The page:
John McMillan, an Irish writer (who lives in England), is a fairly self-effacing man who just gets on with the job in hand without fanfare. He has produced an impressive number of semi-autobiographical novels which are endearing and present little snapshots of the way we were, the mood of the time, the music of the era, the provincial grey Belfast of the Sixties with its nondescript cafes and few restaurants. A feast of nostalgia but firmly rooted in the mores of the time and how those values cruelly circumscribed and bridled the search and opportunity for passion and excitement.

Marie is his latest novel, published last spring.

Paul, a literary, sensuous type, neurotic and melancholic, is inexperienced, apart from an unconsummated summer love one year in Islandmagee with Naomi which ends in alienation, followed by him deserting and hurting the kid who loved him. A lesson learnt.

Although the quotidian plays a part in his life Paul also occupies almost a parallel universe and tests his experiences and measures expectations against the inner lives and angst of fictional characters such as Lawrence’s Paul Morel.

Two years after Naomi, the eponymous Marie (Kelly) subsequently becomes the object of Paul’s desire. He can’t believe his luck and screams to the high heavens, “I’ve got a girlfriend!” And what a triumphant feeling that is, as a teenager, dominating every minute of one’s waking and working hours, from meals to maths class, alchemising into gold every chord of every piece of pop music – bequeathing to old age a treasure chest of memories.

“Life doesn’t get better than this, to be sixteen and meeting your girl on a fine summer’s evening.”

Yes, the “world was a different, marvellous place with Marie in it.”

Paul and his mates form a band – as you did in the Sixties! – and it turns out that Marie is probably the most talented singer, with a great voice that eventually takes her all the way to Top Of The Pops… and all the way back to a primary school class in Belfast after her ‘Flop of the Pops’, as she called it.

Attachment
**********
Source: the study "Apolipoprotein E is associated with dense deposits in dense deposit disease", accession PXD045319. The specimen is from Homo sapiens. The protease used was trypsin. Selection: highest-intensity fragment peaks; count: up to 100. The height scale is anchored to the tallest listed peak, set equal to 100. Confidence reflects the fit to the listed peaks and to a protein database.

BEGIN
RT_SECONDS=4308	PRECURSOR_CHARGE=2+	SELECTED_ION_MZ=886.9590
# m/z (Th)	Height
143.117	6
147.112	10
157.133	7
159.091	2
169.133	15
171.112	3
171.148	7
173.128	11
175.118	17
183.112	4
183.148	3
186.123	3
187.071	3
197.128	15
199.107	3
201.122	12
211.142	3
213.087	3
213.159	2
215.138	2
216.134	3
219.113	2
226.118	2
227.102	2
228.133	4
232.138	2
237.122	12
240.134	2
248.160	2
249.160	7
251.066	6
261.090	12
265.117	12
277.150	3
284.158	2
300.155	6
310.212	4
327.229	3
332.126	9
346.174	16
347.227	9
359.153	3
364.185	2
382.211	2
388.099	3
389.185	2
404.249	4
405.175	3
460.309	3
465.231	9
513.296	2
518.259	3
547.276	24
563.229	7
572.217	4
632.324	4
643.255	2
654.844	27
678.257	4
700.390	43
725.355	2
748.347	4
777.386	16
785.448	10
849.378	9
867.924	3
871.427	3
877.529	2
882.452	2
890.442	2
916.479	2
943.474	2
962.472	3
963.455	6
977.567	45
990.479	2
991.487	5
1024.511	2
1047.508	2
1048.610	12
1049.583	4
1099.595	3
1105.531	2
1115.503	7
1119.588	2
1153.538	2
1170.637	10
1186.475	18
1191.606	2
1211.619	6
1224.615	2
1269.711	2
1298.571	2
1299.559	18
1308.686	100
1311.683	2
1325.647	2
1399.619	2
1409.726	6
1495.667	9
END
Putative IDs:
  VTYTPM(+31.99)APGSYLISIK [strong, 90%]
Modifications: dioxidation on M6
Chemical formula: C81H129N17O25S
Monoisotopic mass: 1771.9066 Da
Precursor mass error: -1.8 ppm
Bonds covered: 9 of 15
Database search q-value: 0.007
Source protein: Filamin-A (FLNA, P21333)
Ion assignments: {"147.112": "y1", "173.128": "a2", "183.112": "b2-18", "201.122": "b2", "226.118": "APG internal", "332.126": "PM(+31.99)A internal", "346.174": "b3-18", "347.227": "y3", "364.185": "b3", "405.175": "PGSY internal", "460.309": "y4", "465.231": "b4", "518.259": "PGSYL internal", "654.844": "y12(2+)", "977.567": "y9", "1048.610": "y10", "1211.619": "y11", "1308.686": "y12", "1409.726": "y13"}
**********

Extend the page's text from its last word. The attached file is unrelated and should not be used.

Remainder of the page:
There is a brilliant Seventies song about the Sixties by the singer-songwriter, Kevin Johnson, Rock and Roll I Gave You the Best Years of My Life. It reminds me, as does Marie, of all those long-haired friends of mine, including a guitarist cousin, who set out to rival Them, Cream and Fleetwood Mac but who went on to be insurance men, teachers, plumbers – or Canadians or Australians, wherever their stone finally fell from the sky.

In Kevin Johnson’s story it is the love of a woman who leads him back into the real world:

’71 in Soho, when I saw Suzanne
I was trying to go it solo, with someone else’s band
And she came up to me later and I took her by the hand
And I told her all my troubles and she seemed to understand

And she followed me through London, through a hundred hotel rooms
Through a hundred record companies who didn’t like my tunes
And she followed me when, finally, I sold my old guitar
And she tried to help me understand, I’d never be a star

Paul was never going to be a star but nor was he content to remain a clerk in a provincial industrial town. He studies hard, qualifies and becomes a lecturer who works in his spare time on that first novel.

There are other characters in the novel, such as Paul’s older, bullying sister Audrey and Marie’s promiscuous “dear little sister from hell”, Thelma; and two real life characters – school friends and band members Frankie Brown and Brian McCaffrey (both now deceased): but essentially this is a deeply personal love story.

Marie asks about a character in Paul the novelist’s story: ‘“The girl Flora in it, is that me? The sexy daughter of the fisherman.”

“Every girl whom the hero, Anthony, falls in love with is at least a bit of you,” he tells his wife, now the mother of their two children!

Storm Ophelia
Stayed indoors yesterday (16th October) and read and finished The Sense of an Ending by Julian Barnes. Hadn’t liked his last novel The Noise of Time but this was good stuff, with a twist in the end.